High Commissioner La Celia A. Prince, left, at ceremony of presentation of credentials to Honourable Stephen Harper, Prime Minister of Canada.

WASHINGTON, DC — St. Vincent and the Grenadines (SVG) now has a High Commissioner to Canada.

On Sept. 16, Ambassador La Celia A. Prince presented credentials to Stephen Harper, prime minister of Canada.

SVG was last represented at the level of High Commissioner to Canada by Brendon Browne, who served with concurrent responsibility for all OECS countries from 2007 until the closure of the OECS High Commission in September 2011.

In presenting her credentials, the Prince emphasised the value and importance that SVG places on the relationship with Canada, thus the decision of the government of her country to reinstate diplomatic relations at that level, albeit via a non-resident high commissioner. Prince, whose substantive duties remain that of Ambassador to the United States of America and Permanent Representative to the Organisation of American States, will continue to be based in Washington, D.C, while serving as non-resident High Commissioner.

As with the Consulate of SVG in New York, which falls under the jurisdiction of the Embassy of SVG in Washington, D.C., so too will the Consulate of St. Vincent and the Grenadines in Toronto, headed by Consul General Fitzgerald Huggins, fall under the purview of the Office of the non-resident High Commissioner.

During her one-day trip to Ottawa, Prince also met with representatives from the Ministry of Foreign Affairs of Canada to discuss the mutual expectations and aspirations for the bilateral relationship between SVG and Canada. Meeting with Julia Wayand, deputy director for the Latin-America and Caribbean Division, and Senior Desk Officer Daniel Bood, the Prince flagged SVG’s interest in securing greater trade opportunities with Canada, outside the framework of the current negotiations of the Canada-CARICOM Free Trade Agreement (FTA), particularly via municipal chambers of commerce. She also identified the need to have further and more elaborate engagement on Canadian immigration and deportation policies, as well as the visa restrictions to which SVG is now subject.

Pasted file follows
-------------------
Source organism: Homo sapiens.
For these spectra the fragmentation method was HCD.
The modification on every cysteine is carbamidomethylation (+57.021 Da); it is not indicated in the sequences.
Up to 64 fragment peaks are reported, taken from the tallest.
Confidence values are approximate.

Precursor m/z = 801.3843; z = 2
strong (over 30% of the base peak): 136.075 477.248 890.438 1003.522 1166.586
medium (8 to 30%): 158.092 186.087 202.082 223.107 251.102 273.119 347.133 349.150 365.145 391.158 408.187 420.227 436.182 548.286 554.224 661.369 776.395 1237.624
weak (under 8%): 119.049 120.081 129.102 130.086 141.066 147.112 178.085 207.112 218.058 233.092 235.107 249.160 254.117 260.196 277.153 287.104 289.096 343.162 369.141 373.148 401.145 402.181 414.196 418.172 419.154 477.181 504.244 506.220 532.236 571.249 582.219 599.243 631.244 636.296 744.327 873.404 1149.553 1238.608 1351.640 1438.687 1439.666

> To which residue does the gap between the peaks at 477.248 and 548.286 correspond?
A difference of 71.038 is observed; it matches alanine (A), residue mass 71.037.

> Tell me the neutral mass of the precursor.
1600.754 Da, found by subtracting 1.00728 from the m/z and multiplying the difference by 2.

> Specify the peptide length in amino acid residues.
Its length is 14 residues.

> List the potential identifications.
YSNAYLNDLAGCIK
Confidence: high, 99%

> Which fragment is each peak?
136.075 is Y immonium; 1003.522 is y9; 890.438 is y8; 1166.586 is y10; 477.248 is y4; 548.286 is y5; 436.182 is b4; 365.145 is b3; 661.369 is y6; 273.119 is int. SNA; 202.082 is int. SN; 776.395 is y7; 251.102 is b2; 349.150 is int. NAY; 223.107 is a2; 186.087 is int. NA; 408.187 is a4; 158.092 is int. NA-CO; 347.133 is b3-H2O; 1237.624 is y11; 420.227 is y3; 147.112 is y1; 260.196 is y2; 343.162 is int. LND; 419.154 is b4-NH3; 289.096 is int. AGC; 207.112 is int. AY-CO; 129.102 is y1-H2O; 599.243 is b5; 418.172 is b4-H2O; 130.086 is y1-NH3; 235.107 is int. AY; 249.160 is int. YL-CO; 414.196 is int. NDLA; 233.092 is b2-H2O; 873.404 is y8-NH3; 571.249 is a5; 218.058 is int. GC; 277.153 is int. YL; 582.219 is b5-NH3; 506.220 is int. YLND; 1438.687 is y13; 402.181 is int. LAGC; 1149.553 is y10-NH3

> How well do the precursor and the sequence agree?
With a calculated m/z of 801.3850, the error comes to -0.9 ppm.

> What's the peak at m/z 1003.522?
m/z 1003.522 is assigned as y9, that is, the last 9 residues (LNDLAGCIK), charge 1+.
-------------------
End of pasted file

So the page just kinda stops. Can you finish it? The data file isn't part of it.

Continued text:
For their part, the Canadian officials signalled an interest in facilitating dialogue between SVG and several Canadian companies with expertise in renewable energy, who are particularly keen on working in the Eastern Caribbean. They indicated that the Canadian government and private sector have followed with keen interest, the policies and thrust of the government of SVG on the question of renewable energy, and recognize the rich scope for collaboration between both countries in developing SVG’s tremendous potential in the area of renewable energy. The officials also enquired about the level of recovery of SVG following the devastating Christmas trough of 2013.

2 replies on “Prince appointed SVG’s non-resident High Commissioner to Canada”

  1. This is what I had to say the day after it appeared on another site:

    Something is very wrong here!

    La Celia Prince is the St. Vincent and the Grenadines Ambassador to the United States of America. As such, she operates out of the SVG Embassy in Washington D.C. Ultimately, she is also responsible for the SVG Consulate in New York City. To me, this seems to be a very heavy work load for one person to carry. Given the scarce financial resources which SVG has at its disposal, this arrangement is understandable as far as the U.S is concerned. With regard to Canada, a country that is very different from the U.S, since 2011 we have not had a High Commissioner, a neglect which probably contributed to the imposition of visa restrictions on Vincentians wishing to visit or emigrate to Canada. My understanding is that there is only a Consulate operating out of Toronto and, seemingly, that the Montreal Consulate no longer exists. To now elevate the already overburdened Ms. La Celia Prince to the position of High Commissioner and to further add the Toronto Consulate to her job descriptions seems, to me, to be too much responsibility for one person. I firmly believe that a better solution is to turn the Toronto Consulate into an Embassy for servicing Vincentians in Eastern Canada and to create a Consulate in Western Canada to serve Vincentians and Canadians in the west of the country. I have a big thing against Vincentians in Canada being serviced and represented by an overloaded High Commissioner operating out of the United States.

    1. Looking for a job, eh, Anatol?

      These wasteful sinecures should be reduced even more.

      Many of the “services” required can be provided by the Canadian government. Most are available on-line.

      This is time to tighten our belts, not expand useless services to reward party faithful.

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